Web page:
4. The standard of evidence required to initiate an intervention in public health is often said to be far stricter than that required in ecosystem management. How do we overcome this? Can outputs from OpenNESS strengthen the evidence base, e.g. of green care and restorative benefits of nature experience?

  Significance to OpenNESS and specific Work Packages

WP1 will have to unpack the dimensions of human health – in terms of health status, health risks, and public health systems – and identify evidence for linkages with BD / ES / NC, and from the use of Sustainable Ecosystem Management in promoting health and reducing health risk. This should be placed in the wider context of well-being (linking to SP “Human Well-being”). WP1 should consider whether the project outputs lend any support to recent arguments (e.g. Huber et al., 2011) that the notion that the definition of health should be expanded, particularly in the context of risk and resilience. WP1 should also consider whether the issue of “ecosystem disservices” to health and well-being could be better addressed in conceptual frameworks.  

WP2 will need to understand the key policy drivers in the health and BD / ES sectors, and other cross-cutting policy drivers (such as in agriculture and food, tourism, trade, climate change etc.) that support, mandate or confound efforts to link health and ES / NC.

WP3 The influence of culture and socio-economic status on health outcomes, and on the way in which BD / ES / NC influence health, will be a particular challenge for the development of ES mapping tools.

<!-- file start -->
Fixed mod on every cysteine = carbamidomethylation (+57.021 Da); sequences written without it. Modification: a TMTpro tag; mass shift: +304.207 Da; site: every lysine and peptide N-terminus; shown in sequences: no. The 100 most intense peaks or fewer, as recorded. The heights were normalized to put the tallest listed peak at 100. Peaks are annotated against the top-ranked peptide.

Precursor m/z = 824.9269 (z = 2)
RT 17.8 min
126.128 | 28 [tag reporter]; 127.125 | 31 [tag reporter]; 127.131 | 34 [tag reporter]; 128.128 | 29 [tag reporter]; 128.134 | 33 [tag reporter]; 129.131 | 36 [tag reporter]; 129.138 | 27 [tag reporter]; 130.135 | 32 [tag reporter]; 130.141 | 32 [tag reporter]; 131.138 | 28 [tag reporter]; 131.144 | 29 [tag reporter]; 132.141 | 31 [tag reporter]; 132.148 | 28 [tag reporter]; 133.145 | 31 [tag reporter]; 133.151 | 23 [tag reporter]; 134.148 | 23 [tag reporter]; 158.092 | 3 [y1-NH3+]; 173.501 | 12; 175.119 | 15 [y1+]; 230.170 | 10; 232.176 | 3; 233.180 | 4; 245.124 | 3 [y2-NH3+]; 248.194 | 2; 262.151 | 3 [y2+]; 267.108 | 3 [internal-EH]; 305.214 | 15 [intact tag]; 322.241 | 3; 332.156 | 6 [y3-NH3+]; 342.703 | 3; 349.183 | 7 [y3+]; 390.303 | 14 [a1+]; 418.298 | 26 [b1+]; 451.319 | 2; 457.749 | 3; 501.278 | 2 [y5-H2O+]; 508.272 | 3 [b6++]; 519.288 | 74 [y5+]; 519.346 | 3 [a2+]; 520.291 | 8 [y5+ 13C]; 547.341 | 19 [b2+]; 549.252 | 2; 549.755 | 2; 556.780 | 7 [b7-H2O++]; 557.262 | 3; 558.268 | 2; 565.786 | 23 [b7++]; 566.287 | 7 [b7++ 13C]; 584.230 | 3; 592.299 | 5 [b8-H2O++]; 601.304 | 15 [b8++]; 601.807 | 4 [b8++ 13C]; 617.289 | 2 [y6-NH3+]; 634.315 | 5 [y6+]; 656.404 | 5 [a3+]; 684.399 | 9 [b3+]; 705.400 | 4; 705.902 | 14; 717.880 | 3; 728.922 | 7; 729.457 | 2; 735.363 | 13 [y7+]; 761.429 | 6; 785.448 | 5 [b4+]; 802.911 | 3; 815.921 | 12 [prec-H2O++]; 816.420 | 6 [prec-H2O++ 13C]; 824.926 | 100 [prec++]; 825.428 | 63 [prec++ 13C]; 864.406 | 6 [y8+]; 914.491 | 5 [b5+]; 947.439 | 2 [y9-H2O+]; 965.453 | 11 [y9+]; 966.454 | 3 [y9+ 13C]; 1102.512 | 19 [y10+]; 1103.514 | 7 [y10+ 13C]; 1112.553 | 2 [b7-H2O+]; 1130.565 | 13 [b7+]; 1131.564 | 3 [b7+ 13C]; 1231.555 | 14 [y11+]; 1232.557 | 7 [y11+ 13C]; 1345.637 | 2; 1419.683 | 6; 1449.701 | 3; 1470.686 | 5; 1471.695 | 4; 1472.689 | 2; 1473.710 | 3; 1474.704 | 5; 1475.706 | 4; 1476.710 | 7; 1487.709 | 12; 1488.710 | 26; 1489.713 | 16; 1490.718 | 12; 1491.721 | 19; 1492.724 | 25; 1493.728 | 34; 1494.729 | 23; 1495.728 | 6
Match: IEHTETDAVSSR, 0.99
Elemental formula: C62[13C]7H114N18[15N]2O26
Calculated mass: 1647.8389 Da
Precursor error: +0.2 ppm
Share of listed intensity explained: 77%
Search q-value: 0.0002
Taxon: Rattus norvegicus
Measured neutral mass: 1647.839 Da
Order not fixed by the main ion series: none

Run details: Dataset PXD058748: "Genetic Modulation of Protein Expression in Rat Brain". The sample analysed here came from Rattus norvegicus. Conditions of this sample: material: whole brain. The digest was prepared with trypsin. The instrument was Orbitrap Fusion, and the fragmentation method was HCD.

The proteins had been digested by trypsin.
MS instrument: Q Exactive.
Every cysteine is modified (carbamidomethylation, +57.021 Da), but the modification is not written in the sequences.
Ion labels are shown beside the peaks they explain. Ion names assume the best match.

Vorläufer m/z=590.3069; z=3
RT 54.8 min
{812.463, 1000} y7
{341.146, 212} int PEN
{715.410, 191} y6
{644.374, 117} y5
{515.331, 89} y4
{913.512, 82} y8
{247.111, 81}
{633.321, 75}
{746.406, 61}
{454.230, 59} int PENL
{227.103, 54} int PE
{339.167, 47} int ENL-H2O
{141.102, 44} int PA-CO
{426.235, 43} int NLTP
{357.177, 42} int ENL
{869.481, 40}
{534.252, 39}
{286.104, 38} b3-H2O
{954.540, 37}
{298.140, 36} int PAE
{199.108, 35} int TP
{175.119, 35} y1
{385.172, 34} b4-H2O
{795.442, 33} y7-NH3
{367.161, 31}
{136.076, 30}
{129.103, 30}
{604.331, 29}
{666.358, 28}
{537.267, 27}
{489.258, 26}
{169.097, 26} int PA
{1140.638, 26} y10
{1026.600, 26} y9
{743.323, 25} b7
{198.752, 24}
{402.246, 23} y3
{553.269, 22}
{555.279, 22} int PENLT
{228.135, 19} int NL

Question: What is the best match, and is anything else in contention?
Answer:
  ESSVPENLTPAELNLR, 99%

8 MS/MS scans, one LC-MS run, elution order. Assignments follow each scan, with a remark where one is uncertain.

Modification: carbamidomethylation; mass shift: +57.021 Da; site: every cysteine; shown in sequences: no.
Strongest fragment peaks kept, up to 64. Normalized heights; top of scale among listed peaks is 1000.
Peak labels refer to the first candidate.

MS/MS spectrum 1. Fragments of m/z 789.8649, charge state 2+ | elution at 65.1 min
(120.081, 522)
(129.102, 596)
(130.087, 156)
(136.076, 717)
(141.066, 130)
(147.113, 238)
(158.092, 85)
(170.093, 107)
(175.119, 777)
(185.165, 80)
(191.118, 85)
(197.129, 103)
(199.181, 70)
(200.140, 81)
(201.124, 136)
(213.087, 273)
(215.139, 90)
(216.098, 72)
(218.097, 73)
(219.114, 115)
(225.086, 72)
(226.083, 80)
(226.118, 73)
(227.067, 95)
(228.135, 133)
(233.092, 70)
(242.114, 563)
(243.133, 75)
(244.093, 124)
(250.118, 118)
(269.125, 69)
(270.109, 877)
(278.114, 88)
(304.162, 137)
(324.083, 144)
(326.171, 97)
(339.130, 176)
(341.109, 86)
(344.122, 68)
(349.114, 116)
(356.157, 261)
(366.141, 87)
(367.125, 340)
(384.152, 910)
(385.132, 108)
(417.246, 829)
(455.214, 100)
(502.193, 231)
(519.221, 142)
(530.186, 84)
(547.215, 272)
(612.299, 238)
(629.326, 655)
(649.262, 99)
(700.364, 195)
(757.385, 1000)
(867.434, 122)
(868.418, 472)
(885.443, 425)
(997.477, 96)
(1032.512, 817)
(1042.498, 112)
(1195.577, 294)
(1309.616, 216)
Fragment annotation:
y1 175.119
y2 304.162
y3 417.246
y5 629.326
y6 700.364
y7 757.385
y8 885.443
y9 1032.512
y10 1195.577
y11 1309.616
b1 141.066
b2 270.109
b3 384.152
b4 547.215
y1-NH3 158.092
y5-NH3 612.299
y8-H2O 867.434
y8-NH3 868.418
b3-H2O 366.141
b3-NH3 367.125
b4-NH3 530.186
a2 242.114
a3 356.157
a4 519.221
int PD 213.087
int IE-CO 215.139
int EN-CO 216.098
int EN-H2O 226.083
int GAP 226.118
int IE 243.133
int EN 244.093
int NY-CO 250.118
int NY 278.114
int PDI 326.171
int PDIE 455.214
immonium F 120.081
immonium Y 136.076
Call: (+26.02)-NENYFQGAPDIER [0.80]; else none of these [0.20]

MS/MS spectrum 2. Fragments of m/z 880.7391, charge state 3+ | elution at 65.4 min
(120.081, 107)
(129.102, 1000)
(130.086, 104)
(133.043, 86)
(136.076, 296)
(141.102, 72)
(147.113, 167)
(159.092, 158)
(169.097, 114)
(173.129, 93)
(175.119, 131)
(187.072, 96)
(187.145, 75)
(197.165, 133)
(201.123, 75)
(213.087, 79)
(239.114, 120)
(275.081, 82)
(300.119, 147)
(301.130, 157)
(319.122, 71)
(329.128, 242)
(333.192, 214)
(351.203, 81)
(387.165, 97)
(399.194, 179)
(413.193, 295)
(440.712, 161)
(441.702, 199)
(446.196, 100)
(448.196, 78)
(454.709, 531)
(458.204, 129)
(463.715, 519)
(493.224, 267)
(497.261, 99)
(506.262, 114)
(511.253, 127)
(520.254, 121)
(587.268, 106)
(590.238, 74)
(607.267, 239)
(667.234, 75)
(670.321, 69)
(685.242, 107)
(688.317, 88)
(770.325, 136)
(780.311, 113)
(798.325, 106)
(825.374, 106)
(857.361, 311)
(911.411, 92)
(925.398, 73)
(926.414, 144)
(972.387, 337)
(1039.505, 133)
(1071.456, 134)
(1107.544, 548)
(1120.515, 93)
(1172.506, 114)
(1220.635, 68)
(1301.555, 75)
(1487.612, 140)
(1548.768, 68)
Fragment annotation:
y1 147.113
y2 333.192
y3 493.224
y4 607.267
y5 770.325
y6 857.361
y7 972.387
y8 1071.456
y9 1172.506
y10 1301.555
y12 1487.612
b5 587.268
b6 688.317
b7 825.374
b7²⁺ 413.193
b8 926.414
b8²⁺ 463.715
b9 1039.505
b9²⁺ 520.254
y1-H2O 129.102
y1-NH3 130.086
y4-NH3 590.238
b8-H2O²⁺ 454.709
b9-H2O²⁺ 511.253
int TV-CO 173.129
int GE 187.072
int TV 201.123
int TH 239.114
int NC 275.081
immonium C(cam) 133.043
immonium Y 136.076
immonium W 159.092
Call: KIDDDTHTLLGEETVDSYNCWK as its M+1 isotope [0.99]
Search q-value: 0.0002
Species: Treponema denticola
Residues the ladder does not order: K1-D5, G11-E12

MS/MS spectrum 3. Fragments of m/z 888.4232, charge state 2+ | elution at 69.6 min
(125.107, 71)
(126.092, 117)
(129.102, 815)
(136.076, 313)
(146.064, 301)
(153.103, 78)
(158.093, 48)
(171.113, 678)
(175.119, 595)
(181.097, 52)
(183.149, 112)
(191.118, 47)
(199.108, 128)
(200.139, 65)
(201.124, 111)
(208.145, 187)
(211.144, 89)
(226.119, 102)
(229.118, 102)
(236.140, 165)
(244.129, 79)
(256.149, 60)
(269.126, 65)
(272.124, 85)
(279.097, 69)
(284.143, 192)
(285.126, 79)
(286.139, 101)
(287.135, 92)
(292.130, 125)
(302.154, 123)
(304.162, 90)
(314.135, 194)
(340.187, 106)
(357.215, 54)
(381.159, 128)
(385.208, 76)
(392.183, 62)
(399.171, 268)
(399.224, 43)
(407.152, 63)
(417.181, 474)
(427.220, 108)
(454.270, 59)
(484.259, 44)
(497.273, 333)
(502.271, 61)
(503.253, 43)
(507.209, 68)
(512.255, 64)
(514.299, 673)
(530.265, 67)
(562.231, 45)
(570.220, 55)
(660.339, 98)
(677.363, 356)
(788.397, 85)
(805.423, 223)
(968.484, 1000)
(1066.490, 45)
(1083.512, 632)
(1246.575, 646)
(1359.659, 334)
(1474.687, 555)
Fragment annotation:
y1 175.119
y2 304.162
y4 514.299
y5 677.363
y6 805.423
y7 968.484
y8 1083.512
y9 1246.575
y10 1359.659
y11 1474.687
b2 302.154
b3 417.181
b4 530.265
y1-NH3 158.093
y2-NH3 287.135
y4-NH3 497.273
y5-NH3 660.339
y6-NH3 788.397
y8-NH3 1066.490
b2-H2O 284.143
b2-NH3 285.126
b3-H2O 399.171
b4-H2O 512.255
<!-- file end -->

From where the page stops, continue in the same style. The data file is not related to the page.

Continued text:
WP4 While economic valuation of health issues can be important (e.g. costs of work absences, value of medicines from nature etc.), the challenge of non-monetary and integrated valuation is particularly relevant for human health. Selection of non-monetary metrics may offer opportunities to examine health dependence on ES; health may also be useful to factor into developing multi-criteria decision analysis tools. WP4 could also explore how existing health sector indicators can be incorporated into operationalising ES / NC concepts for the health sector, and how they might be implemented more widely as indicators for nature-based solutions and competitiveness. Might methods of social epidemiology and ethnography be useful?

WP5 Case studies should consider evidence for links between ES / NC / SEM and health within their geographic and thematic research areas. Is ES / NC a key determinant of health status? Does it support resilience and competitiveness through health effects?

WP6 To ensure coherence, development of policy recommendations should consider mainstreaming in both directions – i.e. not only how ES / NC can be of benefit to health policy, but how health aspects should be factored into biodiversity strategies and action plans.

  Relationship to the four challenges

Human well-being: Health is a major component of measures / reports of subjective and objective well-being. Many aspects of well-being are influenced or determined by health status. Health is closely linked with economic well-being – i.e. the ability of an individual to manage or care for their health, or that of their family or wider community, is strongly linked with economic security.